Salamanders

Courtesy Juliana Spahr (www.scivisuals.com; IG - @science_visuals)

So much of New Hampshire’s natural beauty is obvious; from the top of a mountain trail, from the shore of a lake or pond, even from your kitchen window. You barely have to open your eyes to see it. But take a closer look, and beauty gives way to scientific wonder. That wonder may be inspired by the boiling of watery maple sap to sweet liquid sunshine; or by the majesty of an osprey wresting a writhing fish from a river. But keep an ear out this spring and you may witness wonder on molecular level!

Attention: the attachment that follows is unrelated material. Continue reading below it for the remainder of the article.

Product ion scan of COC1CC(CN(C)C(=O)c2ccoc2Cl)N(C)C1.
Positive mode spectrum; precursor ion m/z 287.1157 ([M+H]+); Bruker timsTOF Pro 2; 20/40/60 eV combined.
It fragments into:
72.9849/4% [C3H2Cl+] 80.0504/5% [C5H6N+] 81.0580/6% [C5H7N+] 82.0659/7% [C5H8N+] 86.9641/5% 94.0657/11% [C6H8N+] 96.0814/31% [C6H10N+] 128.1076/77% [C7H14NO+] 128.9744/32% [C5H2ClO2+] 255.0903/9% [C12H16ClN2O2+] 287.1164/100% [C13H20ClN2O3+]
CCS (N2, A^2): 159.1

There's only one place in the world that you can find the axolotl—the Mexican salamander—in the wild. This creature is the living embodiment of the Aztec god of heavenly fire, of lightning and the underworld.But the wild axolotl’s fate might be bound to the Aztecs by more than myth in a story from Outside/In.

Then, the Executive Council. What is it? Why do we have it? And what does it do?

Brett Amy Thelen / Harris Center for Conservation Education

Frogs and salamanders in Keene got a vote of confidence from the City Council Thursday night.

Officials unanimously approved a plan to close a local road for a few nights this spring to let migrating amphibians cross in safety.